Good Girls Don’t Tell – Liselotte Roll (translated by Ian Giles) + Guest Post

Good Girls Don’t Tell begins with the gruesome murder of Erik Berggren. Strapped to a kitchen table, mouth taped shut, he’s scalded with boiling water and stabbed through the heart. Details of his murder are passed to Inspector Magnus Kalo and his team. Magnus, once enjoyed his job, ‘Now it just felt like he was rowing up and down shit creek without getting too much of it on himself’.

As the investigation begins, Magnus goes to the nursing home in which Eric’s mother, Gunvor, lives to deliver the news of her son’s murder. Arriving at her room, he thinks she’s dead but when he hears her wheeze he steps forward.

The woman staring back at him expressionlessly had spatters of blood on her face, and the lower part of her body was a maelstrom of red flesh. She was looking at him in confusion. Her eyes expressed no pain – they were shiny and questioning.

Both Gunvor and Erik have had their genitals burned with boiling water.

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Magnus’ wife, Lina, is a therapist, and interested in the case. As Magnus (unprofessionally) shares some details with her, she begins to wonder whether this is about gender and sexuality, but can’t see a link between the two victims. At the same time, Magnus and his team are wondering whether the perpetrator is female after a woman was spotted leaving the nursing home around the time Magnus went to Gunvor’s room.

The case is complicated by two things: the first occurs when Magnus and his colleague, Roger, visit the farm the Berggren’s used to own. The place is currently unoccupied, having been bought by a couple who’ve never got round to doing it up.

When they returned to the courtyard it was almost completely dark, but they were both eager to make sure they had time to search the house before leaving so they made haste toward the building. Neither of them noticed the figure slowly rising out of the hay behind them, carefully through a crack in the barn wall.

That figure will go on to terrify Lina and Magnus.

The second is a connection to Argentina via Eric’s father, Gösta, who worked there in the 1950s and has since died. There is a connection here to the military junta and also an accusation of rape, for which Gösta was never convicted. The inquiries around that case open up memories of torture and also ask questions around gender and sexuality, demonstrating how damaging patriarchal ideas can be for both genders.

Good Girls Don’t Tell is a violent, gruesome, often scary novel. It is also fast-paced and gripping and will appeal to those who like a page-turning plot with some social and political thinking driving it.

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I’m delighted to host Liselotte, discussing gender and violence in Good Girls Don’t Tell.

2016. Half of the world’s population, women, are still being oppressed in countless ways. In many countries women are considered minors, they can´t vote, go to school, drive or even leave their home without the company of a male relative, in some countries a man can beat his wife, his sister or daughter without any consequences whatsoever. This is not news. But oppression is not only a problem for women in countries far away, it´s always, vibrating beneath the surface even in the UK or in Sweden, places that are actually considered to be two of the best countries for little girls to grow up.

In America, disillusioned white men and surprisingly even a large number of women have just elected their first sexist and misogynist President.  In fact the newspapers report that one out of five Americans say they won´t vote for any woman whoever she might be. So it´s a fact folks, women are being oppressed everywhere, don´t ignore it, don´t pretend that it´s not a problem and that you don´t have to deal with it. We are all a part of this, and our children too.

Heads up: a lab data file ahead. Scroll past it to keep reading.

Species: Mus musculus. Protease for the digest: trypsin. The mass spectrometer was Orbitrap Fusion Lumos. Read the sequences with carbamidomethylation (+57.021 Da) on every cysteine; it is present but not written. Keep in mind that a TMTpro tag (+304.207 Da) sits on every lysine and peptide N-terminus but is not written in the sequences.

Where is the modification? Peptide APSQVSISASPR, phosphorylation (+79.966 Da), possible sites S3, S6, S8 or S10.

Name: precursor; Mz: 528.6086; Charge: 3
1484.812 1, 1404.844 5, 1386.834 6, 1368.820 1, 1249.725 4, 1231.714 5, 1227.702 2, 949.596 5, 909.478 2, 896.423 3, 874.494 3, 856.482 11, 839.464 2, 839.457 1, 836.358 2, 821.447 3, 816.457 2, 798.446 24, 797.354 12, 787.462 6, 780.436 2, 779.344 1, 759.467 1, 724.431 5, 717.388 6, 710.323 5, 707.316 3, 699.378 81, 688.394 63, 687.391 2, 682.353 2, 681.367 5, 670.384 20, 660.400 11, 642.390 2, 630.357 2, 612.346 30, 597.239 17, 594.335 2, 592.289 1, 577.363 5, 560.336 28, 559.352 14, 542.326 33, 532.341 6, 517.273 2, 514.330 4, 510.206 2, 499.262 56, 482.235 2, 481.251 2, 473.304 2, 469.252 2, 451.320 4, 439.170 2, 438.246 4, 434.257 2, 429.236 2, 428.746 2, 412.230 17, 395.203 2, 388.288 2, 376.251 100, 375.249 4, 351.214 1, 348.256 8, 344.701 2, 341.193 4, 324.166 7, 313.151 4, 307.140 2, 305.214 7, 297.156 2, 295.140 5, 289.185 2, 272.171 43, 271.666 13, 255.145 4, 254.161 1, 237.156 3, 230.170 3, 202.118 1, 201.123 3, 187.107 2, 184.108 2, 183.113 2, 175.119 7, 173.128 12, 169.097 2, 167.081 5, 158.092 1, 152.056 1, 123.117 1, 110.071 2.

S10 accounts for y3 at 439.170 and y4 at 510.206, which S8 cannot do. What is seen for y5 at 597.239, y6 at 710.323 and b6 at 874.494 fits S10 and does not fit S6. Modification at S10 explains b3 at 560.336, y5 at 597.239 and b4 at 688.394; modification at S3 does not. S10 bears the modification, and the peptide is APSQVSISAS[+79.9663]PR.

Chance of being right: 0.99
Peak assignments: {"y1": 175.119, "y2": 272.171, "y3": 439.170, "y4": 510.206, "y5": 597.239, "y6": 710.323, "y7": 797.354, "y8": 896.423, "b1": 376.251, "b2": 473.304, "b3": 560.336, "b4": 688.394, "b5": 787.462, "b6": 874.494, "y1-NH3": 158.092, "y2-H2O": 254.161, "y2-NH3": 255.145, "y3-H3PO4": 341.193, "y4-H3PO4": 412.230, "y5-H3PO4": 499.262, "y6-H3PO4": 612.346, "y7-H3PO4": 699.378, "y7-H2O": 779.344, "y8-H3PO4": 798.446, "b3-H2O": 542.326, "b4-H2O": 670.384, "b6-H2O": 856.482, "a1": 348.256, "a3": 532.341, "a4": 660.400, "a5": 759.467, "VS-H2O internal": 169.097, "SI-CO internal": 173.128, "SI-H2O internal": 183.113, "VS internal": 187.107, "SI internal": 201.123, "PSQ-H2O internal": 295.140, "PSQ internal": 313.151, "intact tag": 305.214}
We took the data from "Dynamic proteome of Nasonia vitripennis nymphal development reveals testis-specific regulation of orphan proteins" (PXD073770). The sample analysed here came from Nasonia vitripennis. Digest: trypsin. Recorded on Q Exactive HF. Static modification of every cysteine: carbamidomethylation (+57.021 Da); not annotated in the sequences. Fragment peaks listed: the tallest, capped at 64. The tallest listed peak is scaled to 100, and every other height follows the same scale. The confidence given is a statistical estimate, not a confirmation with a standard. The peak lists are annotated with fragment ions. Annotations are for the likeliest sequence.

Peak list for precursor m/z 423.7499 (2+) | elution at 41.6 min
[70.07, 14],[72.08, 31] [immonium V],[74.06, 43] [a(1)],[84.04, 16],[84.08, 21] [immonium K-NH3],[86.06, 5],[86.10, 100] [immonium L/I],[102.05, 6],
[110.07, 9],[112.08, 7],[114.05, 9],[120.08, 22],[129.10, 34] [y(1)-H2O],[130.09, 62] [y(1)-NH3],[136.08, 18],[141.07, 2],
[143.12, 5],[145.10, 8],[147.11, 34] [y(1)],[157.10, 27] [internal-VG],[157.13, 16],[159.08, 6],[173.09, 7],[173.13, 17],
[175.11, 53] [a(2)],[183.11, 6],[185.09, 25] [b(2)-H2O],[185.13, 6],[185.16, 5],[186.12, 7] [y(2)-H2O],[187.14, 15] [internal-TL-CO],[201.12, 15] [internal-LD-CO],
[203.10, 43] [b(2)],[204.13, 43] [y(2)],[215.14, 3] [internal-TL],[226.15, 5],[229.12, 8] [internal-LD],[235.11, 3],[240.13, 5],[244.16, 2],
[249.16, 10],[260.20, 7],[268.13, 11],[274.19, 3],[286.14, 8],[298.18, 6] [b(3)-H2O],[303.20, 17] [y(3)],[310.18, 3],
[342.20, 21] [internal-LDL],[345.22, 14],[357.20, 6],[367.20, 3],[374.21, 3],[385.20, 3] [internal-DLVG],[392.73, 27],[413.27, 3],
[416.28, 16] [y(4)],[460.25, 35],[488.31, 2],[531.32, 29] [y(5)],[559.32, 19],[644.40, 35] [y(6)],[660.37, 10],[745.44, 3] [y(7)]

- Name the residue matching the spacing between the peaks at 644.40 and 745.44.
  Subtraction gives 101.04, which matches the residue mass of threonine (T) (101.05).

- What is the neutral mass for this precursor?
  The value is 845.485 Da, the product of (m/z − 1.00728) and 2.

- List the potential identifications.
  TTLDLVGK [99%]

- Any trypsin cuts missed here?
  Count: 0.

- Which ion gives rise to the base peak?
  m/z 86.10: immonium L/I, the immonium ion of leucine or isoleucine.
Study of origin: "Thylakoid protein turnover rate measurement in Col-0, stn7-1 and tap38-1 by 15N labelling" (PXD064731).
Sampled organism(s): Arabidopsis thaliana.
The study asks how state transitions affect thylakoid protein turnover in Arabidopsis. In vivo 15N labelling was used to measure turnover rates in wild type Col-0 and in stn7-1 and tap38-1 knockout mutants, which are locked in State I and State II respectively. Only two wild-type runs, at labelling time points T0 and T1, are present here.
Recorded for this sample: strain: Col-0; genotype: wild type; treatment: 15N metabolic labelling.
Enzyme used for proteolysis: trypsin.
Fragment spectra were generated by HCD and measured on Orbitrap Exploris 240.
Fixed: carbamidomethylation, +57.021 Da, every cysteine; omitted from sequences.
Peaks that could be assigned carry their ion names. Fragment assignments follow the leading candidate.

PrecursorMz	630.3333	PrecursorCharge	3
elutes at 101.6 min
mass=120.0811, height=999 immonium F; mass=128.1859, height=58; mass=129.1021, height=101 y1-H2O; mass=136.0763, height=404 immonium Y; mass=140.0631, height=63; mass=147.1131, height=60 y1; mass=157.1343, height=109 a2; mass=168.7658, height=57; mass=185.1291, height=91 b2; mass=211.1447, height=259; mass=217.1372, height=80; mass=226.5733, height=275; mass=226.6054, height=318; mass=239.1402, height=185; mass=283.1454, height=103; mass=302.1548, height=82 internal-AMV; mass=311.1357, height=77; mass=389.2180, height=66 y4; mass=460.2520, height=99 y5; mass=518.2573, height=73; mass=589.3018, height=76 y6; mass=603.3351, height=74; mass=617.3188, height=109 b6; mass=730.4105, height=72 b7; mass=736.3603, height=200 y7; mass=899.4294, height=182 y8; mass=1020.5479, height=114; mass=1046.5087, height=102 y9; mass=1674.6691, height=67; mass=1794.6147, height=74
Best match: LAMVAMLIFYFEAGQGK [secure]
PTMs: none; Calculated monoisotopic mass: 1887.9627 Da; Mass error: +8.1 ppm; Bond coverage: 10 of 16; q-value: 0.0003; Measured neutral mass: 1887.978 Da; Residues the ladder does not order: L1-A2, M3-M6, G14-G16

The gruesome violence in my thriller Good Girls Don´t Tell might be horrifying, but the truth is that gender violence in real life is worse, considerably worse. Having a little girl myself I have thought a lot about her future in this world that no longer seems to be progressing very rapidly when it comes to women’s rights. I have thought of what I can do, if there are any organisations I might be able to join, but this isn´t the seventies and here in Sweden there a few, if any, left. I have come to the conclusion that the best thing to do right now is to enforce my daughter, to let her know that everything is possible even though she might need to work harder than any man to get what she wants in life. I can make her and her brother aware of what’s going on in this patriarchal society, and make them notice small things that can be important as well. Like for example in Sweden we usually name plastic toy figures ”little men” even though they might just as well be women. So oppression is seeping through society, even in the language when it is filled with words that makes men the norm. I believe we have a huge responsibility to teach our children to see these little things, to reveal the unpleasant truth so that they can react and slowly change the world by acting differently than earlier generations. They should never accept lower women’s wages, mistreatment, degrading language or gender based violence, which is the ultimate degradation.

My thriller Good Girls Don´t Tell is scary reading. Still it´s entertainment, as thrillers are. I asked myself if it was right to write about such brutal gender based violence and I came to the conclusion that it was. If we can´t talk or write about this kind of violence it somehow seems as if we accept it. It is like pulling down the blinds, and I want to keep my eyes open.

Huge thanks to Liselotte Roll for the guest post and to World Editions for the review copy. This post is part of a blog tour, see above for other sites to visit throughout the week.